Play in the second half became increasingly physical, and continued to go back and forth, with neither team producing significant chances early on. A few setbacks plagued the Dartmouth players in the second half, including calf cramps and a player (who shall remain nameless, but certainly gave Assistant Coach Leigh Sillery quite a laugh) who fell victim to eating too much for lunch. Nevertheless, the Big Green managed to withstand a final onslaught of Rangers’ attempts on goal, thanks to a ball cleared off the line by Tom Lobben and great goalkeeping by Sean Milligan, while launching a few of their own. Emerging with a draw, Dartmouth was reasonably happy with the result, considering the quality of competition and the fact that the Rangers were in midseason form. The Dartmouth players returned to Edinburgh excited to explore a new city over the next few days, engage in culinary duels in their new apartment kitchens, prepare for their next match against Hearts of Midlothian F.C., and attend the Euro 2008 qualifier between Scotland and Georgia the next day at Hampden Park.
Watching Scottish Professional Soccer at Hampden Park
Craig Henderson ‘09 and Sean Milich ‘09
On Sunday, March 18 we traveled to Hampden Park to watch the final of the Scottish League Cup: Hibernian vs. Kilmarnock. Sitting at one end of the packed stadium among the passionate Kilmarnock fans, the atmosphere was like nothing we had experienced. The game was played in freezing conditions but was surprisingly free-flowing with Hibernian running out as the Cup winners with a walloping 5-1 score. Shivering in the upper stands, many of us tried to join in with the chanting Kilmarnock fans, although understanding the brogue Scottish accent was a bit of a challenge.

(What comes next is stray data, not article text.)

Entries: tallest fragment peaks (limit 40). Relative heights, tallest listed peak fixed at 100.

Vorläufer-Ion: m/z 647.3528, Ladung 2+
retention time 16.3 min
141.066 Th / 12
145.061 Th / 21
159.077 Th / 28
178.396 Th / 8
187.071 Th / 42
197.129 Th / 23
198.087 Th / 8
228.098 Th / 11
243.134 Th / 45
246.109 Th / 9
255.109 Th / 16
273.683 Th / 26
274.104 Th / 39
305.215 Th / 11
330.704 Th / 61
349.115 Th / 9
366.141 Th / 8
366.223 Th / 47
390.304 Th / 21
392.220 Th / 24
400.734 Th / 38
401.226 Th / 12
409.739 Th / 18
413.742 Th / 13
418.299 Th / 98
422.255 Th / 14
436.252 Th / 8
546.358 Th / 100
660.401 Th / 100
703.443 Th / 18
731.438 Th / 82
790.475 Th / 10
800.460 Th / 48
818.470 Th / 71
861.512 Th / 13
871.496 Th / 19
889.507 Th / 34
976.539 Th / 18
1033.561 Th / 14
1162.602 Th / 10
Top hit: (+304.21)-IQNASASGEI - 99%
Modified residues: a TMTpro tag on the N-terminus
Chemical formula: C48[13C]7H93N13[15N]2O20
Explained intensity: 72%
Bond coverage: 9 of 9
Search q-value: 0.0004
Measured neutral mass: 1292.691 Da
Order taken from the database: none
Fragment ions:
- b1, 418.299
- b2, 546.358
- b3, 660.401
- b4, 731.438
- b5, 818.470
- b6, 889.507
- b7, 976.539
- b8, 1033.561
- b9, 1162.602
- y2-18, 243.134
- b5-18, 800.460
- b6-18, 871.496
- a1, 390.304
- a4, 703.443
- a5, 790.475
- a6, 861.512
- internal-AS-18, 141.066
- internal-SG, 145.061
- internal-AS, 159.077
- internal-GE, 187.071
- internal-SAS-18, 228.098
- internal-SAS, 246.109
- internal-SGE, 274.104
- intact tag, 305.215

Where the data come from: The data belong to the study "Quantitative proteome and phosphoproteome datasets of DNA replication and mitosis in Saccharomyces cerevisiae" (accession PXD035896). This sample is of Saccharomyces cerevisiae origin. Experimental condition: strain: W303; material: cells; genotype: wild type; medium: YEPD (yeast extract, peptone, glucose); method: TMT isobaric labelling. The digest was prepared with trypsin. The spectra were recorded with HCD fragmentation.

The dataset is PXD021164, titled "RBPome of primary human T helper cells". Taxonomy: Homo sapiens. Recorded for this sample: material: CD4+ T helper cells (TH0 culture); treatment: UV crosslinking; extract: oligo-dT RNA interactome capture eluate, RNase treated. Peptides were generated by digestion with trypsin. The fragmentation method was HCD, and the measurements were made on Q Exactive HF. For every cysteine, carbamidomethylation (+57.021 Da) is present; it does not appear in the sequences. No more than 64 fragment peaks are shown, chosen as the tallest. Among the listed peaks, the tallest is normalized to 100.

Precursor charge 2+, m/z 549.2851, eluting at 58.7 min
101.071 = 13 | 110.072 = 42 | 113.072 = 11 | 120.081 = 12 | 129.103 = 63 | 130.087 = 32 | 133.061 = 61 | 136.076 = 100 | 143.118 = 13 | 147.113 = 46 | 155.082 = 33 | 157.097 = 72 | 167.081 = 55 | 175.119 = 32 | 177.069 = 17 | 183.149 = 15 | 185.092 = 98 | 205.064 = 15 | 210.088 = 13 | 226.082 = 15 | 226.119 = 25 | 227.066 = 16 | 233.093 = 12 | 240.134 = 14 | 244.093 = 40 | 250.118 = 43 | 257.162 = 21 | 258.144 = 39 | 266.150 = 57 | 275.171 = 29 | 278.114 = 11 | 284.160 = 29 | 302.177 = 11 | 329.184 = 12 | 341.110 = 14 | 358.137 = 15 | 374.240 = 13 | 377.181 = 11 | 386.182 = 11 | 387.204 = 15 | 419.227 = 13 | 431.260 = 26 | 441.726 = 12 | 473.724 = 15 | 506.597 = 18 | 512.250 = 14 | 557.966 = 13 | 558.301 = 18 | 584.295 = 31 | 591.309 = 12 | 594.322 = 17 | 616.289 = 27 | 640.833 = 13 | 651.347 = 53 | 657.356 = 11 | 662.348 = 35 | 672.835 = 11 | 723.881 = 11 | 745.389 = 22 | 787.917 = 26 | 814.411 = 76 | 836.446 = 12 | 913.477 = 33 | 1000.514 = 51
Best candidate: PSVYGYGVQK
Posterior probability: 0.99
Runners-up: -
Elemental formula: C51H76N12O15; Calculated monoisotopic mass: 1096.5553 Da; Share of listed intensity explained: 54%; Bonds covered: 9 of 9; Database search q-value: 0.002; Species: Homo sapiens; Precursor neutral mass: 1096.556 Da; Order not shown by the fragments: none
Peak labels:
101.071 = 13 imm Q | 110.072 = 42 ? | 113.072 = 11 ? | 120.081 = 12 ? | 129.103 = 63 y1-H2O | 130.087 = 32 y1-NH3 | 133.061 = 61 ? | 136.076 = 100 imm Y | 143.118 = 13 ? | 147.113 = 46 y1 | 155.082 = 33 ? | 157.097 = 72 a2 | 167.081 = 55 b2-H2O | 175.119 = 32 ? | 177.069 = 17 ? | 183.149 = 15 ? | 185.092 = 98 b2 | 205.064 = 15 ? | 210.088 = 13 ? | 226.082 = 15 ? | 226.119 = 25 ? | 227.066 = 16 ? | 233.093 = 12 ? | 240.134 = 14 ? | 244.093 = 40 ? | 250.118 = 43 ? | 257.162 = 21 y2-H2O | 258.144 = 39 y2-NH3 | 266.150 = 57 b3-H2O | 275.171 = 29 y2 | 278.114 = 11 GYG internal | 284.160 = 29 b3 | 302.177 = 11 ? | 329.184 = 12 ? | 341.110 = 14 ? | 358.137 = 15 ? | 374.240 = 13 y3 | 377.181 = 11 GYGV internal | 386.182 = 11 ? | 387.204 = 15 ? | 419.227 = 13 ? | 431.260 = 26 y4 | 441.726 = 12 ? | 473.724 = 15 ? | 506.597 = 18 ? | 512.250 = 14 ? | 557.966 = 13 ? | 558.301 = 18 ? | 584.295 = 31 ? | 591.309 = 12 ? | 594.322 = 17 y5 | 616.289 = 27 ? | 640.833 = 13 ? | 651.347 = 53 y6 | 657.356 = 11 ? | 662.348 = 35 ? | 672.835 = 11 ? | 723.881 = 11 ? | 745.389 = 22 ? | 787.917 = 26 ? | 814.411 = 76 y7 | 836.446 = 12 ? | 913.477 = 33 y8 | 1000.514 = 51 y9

The following Saturday, we were back at Hampden Park to watch Scotland versus Georgia in a Euro 2008 qualifying match. Once again the atmosphere was electric with the stadium crammed full of Scottish supporters and a few lone Georgia fans. Scotland was favorites to win and lived up to their billing scoring a late goal in the last minutes of play for the win much to the roaring delight of the crowd. Highlights included being part of the crowd during the playing of the Scottish national anthem and meeting a couple of slightly inebriated Scottish 'tartan army' fans after the game.
Trip to the Wallace Monument and Edinburgh Castle
Pumi Maqubela ’10 and Donnie Surdoval ‘10
Our trip to Scotland afforded us not only the opportunity to train and grow as a team, but also the chance to take in the culture and history that is so rich in Scotland. Of the many historical landmarks we visited on our trip, the Wallace Monument and Edinburgh Castle were far and beyond the most spectacular.